Secret scenes of a silent city

Secret scenes in a secret world – that’s how Rockford has always felt to me. I’ve been a hopeless romantic about downtown Rockford for as long as I’ve lived here – ten thousand days. The romance has always been an alluring, yet elusive feeling that something great is just about to happen here; that great things have happened here; that the places can tell stories about the people who built them, the people who worked in them, the triumphs and tragedies that swirled around them.

But like a long lost romance, I can never seem to escape the sense of desolation, the sheer loneliness here. I’ve walked around watching scenes of downtown unfold, then fade away – often without any camera at all. Often, I just want to absorb the quiet, empty streets and alleyways while the buildings are all painted by fleeting light, reflections, the dying day and looming night. I want to remember it for another day, and then return to make a photo of it so maybe we never forget how much we’ve all really loved this place.

For residents of this quiet little river city of Rockford, Illinois, it’s as if we’ve found ourselves on some strange movie set – with days and nights of hustle and bustle of cast and crew rehearsing for a movie that hasn’t premiered yet. And then, suddenly the set falls quiet, empties out, and looks like a city abandoned for lack of any sign of life. While my commercial photography has taken me all over the country and world making shots of places just like these, few of these shots of Rockford are in my portfolio. Could it be that like so many others in Rockford, I’d forgotten to see the secret beauty, the secret scenes of our little city, and instead let them fall forever to this film’s cutting room floor? I hope not.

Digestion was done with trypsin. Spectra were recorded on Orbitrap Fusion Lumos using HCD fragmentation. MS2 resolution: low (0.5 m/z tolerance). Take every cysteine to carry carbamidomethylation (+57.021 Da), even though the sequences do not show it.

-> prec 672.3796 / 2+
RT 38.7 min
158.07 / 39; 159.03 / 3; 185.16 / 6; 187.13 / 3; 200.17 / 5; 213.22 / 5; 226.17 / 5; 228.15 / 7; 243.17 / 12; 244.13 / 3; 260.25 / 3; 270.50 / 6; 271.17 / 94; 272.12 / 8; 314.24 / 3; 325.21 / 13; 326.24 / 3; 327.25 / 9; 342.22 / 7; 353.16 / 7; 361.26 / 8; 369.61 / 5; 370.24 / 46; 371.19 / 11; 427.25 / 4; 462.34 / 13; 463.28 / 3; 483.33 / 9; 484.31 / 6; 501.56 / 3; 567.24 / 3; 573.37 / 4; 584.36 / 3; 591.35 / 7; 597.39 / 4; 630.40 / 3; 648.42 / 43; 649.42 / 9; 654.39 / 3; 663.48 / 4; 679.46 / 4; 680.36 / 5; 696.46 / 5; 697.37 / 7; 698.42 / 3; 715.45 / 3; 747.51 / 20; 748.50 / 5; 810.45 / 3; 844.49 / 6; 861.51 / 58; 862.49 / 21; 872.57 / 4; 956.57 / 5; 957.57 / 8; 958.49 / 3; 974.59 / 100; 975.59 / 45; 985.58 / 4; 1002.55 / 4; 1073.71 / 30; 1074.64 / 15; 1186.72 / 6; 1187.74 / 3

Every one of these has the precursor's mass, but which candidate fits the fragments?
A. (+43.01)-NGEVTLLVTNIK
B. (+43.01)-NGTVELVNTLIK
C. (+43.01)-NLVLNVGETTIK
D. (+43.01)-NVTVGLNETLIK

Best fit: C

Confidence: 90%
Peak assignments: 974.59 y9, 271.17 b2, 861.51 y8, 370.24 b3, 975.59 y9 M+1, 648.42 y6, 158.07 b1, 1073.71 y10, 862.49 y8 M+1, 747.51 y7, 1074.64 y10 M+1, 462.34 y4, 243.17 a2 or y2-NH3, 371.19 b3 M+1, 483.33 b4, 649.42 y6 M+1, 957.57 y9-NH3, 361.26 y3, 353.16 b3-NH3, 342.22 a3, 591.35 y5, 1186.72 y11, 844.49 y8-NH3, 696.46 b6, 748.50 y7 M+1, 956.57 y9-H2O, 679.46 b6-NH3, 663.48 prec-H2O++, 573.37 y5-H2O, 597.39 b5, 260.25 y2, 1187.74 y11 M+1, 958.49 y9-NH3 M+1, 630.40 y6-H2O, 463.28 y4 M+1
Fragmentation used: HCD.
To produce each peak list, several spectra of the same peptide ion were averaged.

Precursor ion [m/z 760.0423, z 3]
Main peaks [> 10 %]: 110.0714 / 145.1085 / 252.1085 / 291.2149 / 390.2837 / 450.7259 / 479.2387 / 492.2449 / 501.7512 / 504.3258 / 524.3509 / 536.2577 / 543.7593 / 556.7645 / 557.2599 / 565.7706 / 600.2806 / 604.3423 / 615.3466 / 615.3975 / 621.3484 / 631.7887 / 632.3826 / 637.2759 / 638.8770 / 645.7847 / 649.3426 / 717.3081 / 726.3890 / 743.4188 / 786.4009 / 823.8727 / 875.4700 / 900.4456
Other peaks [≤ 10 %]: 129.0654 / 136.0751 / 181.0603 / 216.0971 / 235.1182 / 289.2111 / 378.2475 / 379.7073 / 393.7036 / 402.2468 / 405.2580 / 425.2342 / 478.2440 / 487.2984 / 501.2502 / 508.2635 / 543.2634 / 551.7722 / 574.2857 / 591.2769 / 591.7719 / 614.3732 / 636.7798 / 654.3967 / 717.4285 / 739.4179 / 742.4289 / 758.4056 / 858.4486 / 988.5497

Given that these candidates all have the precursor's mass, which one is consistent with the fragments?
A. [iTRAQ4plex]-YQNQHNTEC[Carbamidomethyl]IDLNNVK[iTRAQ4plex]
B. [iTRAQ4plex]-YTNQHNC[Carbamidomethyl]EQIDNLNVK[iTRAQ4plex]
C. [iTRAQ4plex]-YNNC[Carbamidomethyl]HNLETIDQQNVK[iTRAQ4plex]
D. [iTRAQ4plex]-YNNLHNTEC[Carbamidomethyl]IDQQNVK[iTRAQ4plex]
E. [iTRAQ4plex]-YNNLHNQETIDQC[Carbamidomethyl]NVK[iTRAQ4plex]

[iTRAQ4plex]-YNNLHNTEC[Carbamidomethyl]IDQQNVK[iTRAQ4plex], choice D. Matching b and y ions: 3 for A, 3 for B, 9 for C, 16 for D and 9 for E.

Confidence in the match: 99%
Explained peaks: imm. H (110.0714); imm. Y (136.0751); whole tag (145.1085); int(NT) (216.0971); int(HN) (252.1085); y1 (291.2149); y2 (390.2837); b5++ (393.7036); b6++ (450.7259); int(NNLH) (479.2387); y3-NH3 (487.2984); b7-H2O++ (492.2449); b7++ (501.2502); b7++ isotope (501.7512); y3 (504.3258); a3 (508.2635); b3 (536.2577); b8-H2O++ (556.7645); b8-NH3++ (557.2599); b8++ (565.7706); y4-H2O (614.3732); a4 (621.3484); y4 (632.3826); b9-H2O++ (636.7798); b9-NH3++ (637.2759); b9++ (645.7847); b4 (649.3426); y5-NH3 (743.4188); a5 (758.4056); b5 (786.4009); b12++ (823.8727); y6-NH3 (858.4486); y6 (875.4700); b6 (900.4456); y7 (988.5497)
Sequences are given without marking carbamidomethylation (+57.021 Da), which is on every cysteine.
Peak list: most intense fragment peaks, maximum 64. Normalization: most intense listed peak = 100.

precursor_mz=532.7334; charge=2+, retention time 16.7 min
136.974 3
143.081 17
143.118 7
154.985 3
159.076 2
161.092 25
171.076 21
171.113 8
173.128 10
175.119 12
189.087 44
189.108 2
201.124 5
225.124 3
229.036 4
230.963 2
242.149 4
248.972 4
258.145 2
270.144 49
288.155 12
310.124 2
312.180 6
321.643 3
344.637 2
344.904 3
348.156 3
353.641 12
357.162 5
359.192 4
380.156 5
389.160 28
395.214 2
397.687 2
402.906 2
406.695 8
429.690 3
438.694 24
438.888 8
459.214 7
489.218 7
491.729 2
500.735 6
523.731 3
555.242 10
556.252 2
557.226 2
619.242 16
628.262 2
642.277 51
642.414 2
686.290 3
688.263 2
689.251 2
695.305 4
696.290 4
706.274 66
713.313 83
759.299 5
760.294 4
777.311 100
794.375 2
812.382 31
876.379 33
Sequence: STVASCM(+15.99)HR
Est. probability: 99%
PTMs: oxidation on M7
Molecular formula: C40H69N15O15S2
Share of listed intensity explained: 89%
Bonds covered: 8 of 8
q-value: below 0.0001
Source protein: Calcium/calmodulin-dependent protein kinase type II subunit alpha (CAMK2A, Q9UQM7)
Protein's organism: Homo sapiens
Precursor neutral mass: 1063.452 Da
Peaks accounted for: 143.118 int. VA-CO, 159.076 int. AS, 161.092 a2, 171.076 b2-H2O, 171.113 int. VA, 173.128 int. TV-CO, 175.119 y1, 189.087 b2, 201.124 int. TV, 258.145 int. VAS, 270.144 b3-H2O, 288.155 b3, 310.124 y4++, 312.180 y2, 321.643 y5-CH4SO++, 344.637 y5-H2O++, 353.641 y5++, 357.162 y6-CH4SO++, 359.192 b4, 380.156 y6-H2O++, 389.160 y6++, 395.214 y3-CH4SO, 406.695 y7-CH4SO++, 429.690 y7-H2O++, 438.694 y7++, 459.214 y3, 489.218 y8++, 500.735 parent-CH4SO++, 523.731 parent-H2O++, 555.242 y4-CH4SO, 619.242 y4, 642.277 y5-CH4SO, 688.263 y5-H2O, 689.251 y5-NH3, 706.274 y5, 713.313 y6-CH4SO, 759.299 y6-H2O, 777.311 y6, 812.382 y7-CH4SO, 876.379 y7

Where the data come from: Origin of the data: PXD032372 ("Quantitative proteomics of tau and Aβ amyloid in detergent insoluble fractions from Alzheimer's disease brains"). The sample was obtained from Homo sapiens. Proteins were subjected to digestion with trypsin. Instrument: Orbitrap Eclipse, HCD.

Looking for dynamic abstracts in the financial district

Sometimes I don't have much time to explore or study a subject, so I simply go out and look for photos I can make of what I see in passing by. While I was shooting new timelapse tests in the San Francisco bay area, I took a break one afternoon and ventured on foot into the heart of downtown's Financial District. I took one prime lens, a tripod and just started walking. All I wanted to do is capture the dynamic slivers of light & shadow I saw in the building façades and streets between.

  

Initial 2-axis motion rig test

Port of Oakland - Ships passing cranes at night. Medium panning shot, assembled as a 24fps timelapse by QuickTime Pro 7, no further post processing. Using my DynamicPerception Stage Zero motion rig with a new Stage-R rotary block, I was able to guesstimate the panning speed needed to track the ship through the harbor. I think I need to decrease the angular velocity of the pan for this focal length and scene magnification so the final sequence is a bit smoother.

Discovering timelapse, compressing time - 1999

Ever since I can remember, I've wanted to make my photos move. Early on, it was just a daunting dream really, since it would have required access to a true motion picture film camera, and a lab that could both process it and digitize it. But the digital age really changed all of that. While I had a great 35mm still film camera setup all throughout the 90s, I knew the writing was on the wall when Kodak announced their DCS (Digital Camera Science) SLR cameras in the mid-90s. But, luckily I got my hands on a more affordable Kodak DC260 that had a timelapse feature built into it. So, one day while Stefan and I were on our photo adventure to Iceland I was watching the amazing clouds gliding by this Icelandic dale in the North, I decided to try out the feature. There are lots and lots of things wrong with this first timelapse movie, and many more technical hurdles I had to overcome in the intervening years before I'd try it again, but I can honestly say this is where it all started for me. Have a look:

Cycles of a storm

While this was a simply a technical test to see how well a time-lapse rig would do during a thunderstorm, it does show just how violent and unpredictable such weather can be over a five hour span of shooting in extreme weather. I was lucky enough to have the building overhang protect the lens from the elements, but it demonstrated just how important a good vantage point and proper protection of the optics will be for a real shoot at a remote location.